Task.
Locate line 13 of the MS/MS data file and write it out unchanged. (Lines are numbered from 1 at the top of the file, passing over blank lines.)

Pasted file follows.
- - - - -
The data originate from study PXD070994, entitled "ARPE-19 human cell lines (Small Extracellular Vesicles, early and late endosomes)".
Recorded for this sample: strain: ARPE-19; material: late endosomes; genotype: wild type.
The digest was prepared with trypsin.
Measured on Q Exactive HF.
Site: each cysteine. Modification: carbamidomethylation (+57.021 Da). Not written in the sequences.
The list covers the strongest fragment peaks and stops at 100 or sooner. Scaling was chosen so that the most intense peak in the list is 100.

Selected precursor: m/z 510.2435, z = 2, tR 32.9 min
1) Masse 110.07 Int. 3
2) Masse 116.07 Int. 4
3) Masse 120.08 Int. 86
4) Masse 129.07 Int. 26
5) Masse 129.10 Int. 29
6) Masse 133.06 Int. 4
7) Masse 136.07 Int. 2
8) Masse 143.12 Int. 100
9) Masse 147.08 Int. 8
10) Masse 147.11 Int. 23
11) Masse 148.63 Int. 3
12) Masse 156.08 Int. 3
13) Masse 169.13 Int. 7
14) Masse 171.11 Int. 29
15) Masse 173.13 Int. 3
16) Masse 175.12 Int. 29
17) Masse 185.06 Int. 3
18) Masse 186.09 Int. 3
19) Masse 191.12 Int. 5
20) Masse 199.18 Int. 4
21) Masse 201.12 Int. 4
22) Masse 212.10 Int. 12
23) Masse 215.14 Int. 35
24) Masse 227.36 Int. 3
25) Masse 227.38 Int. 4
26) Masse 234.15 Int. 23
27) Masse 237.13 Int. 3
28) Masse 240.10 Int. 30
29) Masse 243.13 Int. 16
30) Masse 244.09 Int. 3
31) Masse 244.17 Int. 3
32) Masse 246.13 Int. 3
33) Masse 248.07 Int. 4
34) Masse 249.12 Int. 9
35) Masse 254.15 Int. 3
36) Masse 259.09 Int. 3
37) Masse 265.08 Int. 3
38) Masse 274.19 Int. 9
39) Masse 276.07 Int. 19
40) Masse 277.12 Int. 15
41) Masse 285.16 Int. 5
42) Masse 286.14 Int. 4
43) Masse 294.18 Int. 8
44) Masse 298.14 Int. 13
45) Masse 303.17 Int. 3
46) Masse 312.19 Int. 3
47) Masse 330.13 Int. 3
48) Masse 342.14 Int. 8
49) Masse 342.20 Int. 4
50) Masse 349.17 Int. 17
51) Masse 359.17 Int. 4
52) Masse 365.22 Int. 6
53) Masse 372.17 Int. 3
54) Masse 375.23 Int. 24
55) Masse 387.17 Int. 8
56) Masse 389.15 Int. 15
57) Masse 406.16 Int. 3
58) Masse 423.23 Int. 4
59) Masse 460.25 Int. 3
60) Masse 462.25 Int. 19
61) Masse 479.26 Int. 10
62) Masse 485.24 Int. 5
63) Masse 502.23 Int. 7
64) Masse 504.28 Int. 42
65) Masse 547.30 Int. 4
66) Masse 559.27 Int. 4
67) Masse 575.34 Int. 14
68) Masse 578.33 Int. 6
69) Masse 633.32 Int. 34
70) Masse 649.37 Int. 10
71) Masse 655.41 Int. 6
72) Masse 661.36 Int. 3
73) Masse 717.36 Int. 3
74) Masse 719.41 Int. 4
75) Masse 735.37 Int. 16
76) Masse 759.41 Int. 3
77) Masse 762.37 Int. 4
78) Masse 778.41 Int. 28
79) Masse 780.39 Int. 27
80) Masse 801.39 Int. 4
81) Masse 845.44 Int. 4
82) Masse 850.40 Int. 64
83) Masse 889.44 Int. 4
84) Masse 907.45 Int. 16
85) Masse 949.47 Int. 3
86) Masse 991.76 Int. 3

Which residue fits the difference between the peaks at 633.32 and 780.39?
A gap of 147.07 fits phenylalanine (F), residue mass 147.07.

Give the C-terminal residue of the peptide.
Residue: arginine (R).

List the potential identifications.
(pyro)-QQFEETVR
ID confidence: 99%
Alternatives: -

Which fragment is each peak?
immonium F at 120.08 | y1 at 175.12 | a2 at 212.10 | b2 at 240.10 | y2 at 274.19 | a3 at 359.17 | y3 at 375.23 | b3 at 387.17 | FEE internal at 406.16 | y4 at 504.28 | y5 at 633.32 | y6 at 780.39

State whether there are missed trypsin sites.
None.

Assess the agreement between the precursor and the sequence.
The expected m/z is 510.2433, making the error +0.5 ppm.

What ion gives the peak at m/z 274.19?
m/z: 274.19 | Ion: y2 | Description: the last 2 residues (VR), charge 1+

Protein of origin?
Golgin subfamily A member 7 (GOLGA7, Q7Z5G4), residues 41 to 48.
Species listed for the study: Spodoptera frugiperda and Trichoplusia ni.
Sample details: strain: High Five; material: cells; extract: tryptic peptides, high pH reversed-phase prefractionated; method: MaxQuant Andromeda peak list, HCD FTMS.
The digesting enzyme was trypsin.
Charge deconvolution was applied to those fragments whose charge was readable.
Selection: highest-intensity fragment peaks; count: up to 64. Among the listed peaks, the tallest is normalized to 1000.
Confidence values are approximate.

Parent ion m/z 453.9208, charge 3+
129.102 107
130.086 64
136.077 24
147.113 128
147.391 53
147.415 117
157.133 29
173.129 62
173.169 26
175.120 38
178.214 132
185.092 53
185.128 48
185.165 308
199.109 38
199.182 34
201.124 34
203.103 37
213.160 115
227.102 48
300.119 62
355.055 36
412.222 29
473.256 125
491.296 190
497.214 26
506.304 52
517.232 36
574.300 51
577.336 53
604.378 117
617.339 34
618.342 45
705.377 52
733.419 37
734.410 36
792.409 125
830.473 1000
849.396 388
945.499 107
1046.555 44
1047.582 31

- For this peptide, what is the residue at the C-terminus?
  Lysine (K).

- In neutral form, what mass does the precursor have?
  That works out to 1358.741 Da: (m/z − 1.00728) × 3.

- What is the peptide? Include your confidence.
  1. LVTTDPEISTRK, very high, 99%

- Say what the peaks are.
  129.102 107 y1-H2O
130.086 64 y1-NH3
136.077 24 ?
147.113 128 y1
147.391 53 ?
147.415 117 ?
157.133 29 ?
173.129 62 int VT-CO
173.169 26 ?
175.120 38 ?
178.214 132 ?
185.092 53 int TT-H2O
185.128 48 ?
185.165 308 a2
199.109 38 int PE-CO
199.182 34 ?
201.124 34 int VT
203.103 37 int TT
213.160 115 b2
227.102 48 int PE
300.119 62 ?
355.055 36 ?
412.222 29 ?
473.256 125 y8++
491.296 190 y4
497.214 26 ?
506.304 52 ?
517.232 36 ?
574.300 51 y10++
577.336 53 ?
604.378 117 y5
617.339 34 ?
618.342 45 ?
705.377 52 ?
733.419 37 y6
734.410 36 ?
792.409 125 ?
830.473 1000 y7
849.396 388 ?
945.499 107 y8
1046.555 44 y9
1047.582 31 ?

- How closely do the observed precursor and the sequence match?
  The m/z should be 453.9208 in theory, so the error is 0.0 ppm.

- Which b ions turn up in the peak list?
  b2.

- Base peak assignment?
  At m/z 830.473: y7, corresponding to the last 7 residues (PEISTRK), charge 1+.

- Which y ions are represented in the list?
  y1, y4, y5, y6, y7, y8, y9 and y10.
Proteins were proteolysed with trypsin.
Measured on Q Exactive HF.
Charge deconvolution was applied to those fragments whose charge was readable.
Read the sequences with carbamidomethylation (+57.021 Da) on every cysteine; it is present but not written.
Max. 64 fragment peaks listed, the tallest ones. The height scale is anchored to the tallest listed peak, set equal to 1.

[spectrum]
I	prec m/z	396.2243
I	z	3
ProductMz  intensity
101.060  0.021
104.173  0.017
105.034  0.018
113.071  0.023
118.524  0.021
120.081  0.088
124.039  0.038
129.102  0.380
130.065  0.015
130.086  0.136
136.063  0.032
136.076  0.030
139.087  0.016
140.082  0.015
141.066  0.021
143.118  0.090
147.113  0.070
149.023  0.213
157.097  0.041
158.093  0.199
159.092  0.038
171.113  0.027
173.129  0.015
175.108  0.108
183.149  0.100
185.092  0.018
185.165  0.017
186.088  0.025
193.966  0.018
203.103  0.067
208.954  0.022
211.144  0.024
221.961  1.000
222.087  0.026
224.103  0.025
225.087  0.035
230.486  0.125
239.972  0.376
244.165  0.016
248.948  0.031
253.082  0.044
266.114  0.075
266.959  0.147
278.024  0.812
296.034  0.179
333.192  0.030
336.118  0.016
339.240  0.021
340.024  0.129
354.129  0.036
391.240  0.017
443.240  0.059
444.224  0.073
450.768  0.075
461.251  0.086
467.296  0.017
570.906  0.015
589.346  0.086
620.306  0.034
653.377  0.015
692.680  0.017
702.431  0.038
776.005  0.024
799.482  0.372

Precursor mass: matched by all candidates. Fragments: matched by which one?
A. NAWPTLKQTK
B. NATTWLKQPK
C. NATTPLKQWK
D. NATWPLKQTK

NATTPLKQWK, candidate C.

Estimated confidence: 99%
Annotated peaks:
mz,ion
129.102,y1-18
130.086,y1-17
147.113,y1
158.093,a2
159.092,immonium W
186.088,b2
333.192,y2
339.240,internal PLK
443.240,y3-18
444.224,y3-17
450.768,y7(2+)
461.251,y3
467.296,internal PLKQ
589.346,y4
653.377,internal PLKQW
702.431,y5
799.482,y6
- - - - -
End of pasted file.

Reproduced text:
6) Masse 133.06 Int. 4